But the language that has alarmed attorney Jim Barton and got the attention of Spencer spells out on the ballot that approval of Proposition 127 would impose the mandate “irrespective of cost to consumers.’’

That’s precisely the argument being made by APS. But Ryan Anderson, a spokesman for the Attorney General’s Office, said that does not make it any less true.

He said that the current 15 percent mandate, having been enacted by utility regulators, can be changed if they conclude that reaching that goal would have a serious detrimental effect on ratepayers.

By contrast, Anderson said, Proposition 127 would put the mandate into the Arizona Constitution — and beyond the reach of the regulators. The only way to change it, he said, would be to put the issue back on the ballot.

The new description, which the Secretary of State’s Office is obliged to use, got the attention of Spencer who expressed his surprise in an email to Roysden obtained by Capitol Media Services.

“The Prop 127 language is certainly eyebrow-raising because it cites information exogenous to the ballot measure itself,’’ Spencer wrote, using a term to mean that the words in Roysden’s explanation are not taken from the ballot language itself but from outside factors.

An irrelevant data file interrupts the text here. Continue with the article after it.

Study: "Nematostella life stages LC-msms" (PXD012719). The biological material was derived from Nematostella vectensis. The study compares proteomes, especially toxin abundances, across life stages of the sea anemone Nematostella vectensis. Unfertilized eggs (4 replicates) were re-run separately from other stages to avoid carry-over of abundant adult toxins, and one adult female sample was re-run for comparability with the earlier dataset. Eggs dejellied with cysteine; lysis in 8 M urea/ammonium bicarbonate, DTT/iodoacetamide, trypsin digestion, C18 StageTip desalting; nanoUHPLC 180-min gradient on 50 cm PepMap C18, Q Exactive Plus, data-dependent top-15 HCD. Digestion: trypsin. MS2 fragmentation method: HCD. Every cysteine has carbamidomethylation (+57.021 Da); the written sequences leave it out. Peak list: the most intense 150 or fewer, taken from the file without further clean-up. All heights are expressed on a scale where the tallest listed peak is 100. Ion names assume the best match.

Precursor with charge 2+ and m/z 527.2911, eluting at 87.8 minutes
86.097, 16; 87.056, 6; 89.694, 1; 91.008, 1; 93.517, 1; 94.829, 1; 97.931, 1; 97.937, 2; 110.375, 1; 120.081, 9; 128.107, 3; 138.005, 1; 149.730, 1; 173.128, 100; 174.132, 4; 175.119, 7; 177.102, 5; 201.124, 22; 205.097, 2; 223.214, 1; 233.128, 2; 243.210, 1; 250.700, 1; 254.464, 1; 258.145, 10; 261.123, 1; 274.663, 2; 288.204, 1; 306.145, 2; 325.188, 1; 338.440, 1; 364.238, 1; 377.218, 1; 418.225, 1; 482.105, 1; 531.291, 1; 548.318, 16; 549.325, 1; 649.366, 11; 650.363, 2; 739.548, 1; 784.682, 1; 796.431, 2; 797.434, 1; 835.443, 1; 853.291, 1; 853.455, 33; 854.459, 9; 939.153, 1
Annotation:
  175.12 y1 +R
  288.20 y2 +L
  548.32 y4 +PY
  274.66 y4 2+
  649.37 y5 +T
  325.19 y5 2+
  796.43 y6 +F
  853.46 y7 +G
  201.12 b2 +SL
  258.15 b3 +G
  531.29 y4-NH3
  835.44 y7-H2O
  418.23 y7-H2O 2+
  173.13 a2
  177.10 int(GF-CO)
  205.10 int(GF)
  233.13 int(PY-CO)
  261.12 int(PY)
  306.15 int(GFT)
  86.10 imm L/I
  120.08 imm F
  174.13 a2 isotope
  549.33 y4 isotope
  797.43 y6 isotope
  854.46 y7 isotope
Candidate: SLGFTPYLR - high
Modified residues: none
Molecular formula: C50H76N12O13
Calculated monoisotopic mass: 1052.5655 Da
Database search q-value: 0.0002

“But, I’m sure you’ve calculated the legal and political risks of adding that,’’ Spencer added.

Anderson defended the added language, saying that the initiative, if approved by voters, will increase the amount of renewable energy utilities have to generate.

“That was done irrespective of the cost to consumers,’’ he said.

Anderson said the fact that Barton did not sue to strip that language is proof that even initiative supporters acknowledge the added words are accurate. But Barton said that’s not true.

Barton said he got a copy of the ballot description the day before the ballots were to be sent to the printer. At that point, he said, it would be virtually impossible to convince a judge to order printing delayed while the issue was litigated.

And Barton said the law in Arizona works against those who would challenge a ballot description.

“The case law on it says it has to be either arbitrary or undeniably inaccurate,’’ Barton said. “It’s a very, very high standard to be able to get ballot language struck down.’’

And there’s something else that bothers Barton.

Within days of Roysden adding the language to the official ballot description, APS had a TV commercial on the air with a picture of the revised wording, even highlighting the new “irrespective of costs to consumers’’ language.

Collusion?

“Collusion is a word that’s almost lost meaning,’’ Barton responded.

“I’m very suspicious of the use of that language in a commercial so soon after the language was released,’’ he continued. “I think it’s suspicious.’’

Anderson denied that Roysden or anyone in the office got the added language from anyone at APS. And he said the new wording was not shared with the utility until it became public.